As 2009 gets underway, every financial prognosticator seems to be dominating headlines and airways with dark and dreary analyses. It is suffocating.
Do they see no hope? Is there no reason to walk with even a slight bounce in the step?
Well, some of these wags do admit, better days “could” be ahead, but most also soberly advise that “this won’t happen for quite a while.”
It’s the old bulls-and-bears conflict, refashioned for today’s recessionary economy, U.S. and global. The problem is the bears are winning–for now anyhow.
Insurance professionals who pick up on this might end up repeating the dire pronouncements to clients and each other. If so, it is doubtful they will draw (or keep) many customers, because they won’t convey the confidence customers need to see and believe better days are possible. Instead, they’ll be sucking the oxygen right out of the air, leaving little reason for customers to go on planning, saving, insuring, investing and building for the future.
Therefore, it’s smart business for insurance and financial professionals to work on confidence-building. Naturally, this should be grounded in careful examination of financial realities and possibilities, not in Pollyannaish all-will-be-wellisms with no truth or teeth.
This could include finding examples of where hope is alive or incipient, despite all the very bad news, and communicating that to others. It may include looking for kernels of opportunity amidst the rubble of daunting losses and then pursuing them.
True enough, finding such diamonds in the rough won’t eviscerate the naysayers. And, not all diamonds are gem-quality anyhow. Still, the process of redirecting attention to possibilities can be a valuable source of support and guidance to people who are starting to sink into despair.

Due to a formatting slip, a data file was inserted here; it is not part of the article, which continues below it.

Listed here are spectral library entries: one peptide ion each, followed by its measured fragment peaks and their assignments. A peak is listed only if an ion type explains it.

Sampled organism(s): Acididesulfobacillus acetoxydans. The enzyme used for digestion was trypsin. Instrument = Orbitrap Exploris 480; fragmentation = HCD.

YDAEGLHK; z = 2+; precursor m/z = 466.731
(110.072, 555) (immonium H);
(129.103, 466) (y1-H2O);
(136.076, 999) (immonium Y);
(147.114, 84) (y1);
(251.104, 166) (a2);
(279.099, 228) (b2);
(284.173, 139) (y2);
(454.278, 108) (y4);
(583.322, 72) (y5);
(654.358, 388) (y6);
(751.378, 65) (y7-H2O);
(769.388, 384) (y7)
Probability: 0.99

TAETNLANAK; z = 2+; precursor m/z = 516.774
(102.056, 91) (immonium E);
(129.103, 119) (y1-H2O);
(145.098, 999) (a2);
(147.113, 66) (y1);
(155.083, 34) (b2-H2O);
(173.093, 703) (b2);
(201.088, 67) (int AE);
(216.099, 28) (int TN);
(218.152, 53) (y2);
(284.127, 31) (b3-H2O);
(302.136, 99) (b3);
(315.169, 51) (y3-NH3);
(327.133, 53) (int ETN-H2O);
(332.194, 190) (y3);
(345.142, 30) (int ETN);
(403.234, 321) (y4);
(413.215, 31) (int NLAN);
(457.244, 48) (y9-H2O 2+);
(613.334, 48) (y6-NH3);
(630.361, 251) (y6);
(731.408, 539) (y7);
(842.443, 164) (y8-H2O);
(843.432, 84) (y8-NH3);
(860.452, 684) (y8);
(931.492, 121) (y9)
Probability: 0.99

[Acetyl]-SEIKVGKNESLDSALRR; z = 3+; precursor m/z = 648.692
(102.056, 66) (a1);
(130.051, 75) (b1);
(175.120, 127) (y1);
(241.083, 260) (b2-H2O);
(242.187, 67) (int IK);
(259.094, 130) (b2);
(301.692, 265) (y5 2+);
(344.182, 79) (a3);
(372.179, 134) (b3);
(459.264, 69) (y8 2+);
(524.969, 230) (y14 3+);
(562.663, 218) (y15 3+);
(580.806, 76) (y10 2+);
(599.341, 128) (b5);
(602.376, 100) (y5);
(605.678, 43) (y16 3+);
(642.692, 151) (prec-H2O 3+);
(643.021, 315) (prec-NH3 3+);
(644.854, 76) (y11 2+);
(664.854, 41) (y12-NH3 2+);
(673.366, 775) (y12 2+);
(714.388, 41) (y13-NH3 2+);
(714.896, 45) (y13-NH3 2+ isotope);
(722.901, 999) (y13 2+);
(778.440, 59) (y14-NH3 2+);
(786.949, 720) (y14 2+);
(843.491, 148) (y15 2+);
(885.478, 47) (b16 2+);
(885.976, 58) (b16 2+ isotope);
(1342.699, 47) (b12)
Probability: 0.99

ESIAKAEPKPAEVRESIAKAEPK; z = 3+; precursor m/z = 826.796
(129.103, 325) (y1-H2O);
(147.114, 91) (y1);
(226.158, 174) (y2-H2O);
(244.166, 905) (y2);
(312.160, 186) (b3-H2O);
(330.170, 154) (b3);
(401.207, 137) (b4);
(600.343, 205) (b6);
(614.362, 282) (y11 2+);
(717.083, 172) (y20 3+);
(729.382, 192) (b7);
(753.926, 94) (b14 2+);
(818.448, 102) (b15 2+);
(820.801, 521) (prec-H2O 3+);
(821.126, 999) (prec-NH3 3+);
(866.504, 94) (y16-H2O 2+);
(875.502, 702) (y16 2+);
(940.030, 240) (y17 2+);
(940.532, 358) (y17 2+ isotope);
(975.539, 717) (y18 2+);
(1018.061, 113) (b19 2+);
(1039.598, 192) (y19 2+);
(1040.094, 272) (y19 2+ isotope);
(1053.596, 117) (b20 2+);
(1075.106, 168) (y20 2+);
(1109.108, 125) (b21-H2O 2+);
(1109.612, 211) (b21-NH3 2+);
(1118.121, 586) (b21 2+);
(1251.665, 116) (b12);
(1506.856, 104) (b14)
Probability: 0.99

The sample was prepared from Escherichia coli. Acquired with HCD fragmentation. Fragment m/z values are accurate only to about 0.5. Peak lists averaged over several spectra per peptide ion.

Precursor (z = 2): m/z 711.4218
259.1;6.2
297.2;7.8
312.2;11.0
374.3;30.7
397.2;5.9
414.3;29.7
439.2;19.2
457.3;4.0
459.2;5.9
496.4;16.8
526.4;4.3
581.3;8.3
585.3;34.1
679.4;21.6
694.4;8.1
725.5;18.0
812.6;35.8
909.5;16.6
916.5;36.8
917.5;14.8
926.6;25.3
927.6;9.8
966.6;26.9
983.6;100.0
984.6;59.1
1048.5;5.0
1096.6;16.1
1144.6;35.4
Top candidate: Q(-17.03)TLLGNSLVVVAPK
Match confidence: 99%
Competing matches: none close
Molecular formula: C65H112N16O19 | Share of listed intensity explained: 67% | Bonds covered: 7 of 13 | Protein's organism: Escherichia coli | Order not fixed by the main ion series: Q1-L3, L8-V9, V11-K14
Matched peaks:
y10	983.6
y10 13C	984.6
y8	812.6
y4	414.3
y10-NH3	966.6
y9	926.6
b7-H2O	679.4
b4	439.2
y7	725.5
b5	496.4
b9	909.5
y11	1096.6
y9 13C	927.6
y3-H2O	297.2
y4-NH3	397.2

That’s important right now. After all, without confidence, some people really do commit suicide, as occurred in the past few months when a few overwhelmed executives took their own lives. Without confidence, many consumers really do delay insuring, protecting and purchasing, as today’s advisors can attest. Without confidence, people really do hunker down (at best) or stop trying (at worst), as U.S. retailers are quick to point out.
Fortunately, emotions are contagious. The sick patient brightens when a favored doctor enters the examination room. The stone-silent meeting starts buzzing when an enthusiastic member arrives. The stressed-out manager smiles when a satisfied customer sends a thank you e-mail.
In the insurance office, the distraught client listens up when the advisor exudes genuine confidence following a careful review of the situation and options. The hesitant long term care insurance buyer pays attention when the LTC specialist points out the top ratings and staying-power of a particular carrier. The worried pre-retiree considers seriously an annuity presented by an advisor who has covered the pros and cons, company ratings and performance history. The investor warms to a variable policy after the rep discusses the long-term perspective and the optional guarantees.
Advisors are the first to point out that such responses don’t occur all the time, no matter how confident the advisor. But if the advisor emits uncertainty, those outcomes virtually never happen.
So too for professionals and staff at the insurance companies, especially those dealing with insurance products. It does no good to go into a deep freeze just because the economy is turbulent. What’s needed is a willingness to shift approaches to align with the new realities. A new Ernst & Young white paper touches on this, by urging carriers to shift their focus to guaranteed-return products, create fixed returns, and squeeze performance from general account investments.
A new Treasury Department report analyzes several Social Security reform proposals. Doomsayers who hear of the report may dwell only on the proposed benefit cutbacks, and warn that new harm is coming to taxpayers. That undermines confidence. But if others point out that some proposals also call for incentives, this will create a more balanced, and less scary, picture. That supports confidence.
Regarding the recession, many business leaders are looking for Big Government assistance and solutions, and many financial gurus are speaking about how “the new Administration” might make things better. It may be that both will occur, rekindling a new fire of optimism everywhere. But it will still take the oxygen of confidence for such a fire to take hold.
Why overlook the obvious–that insurance and other financial professionals can and should play an instrumental role in building this confidence? They are the ones in the trenches, meeting with recession-weary clients every day. If not them, who?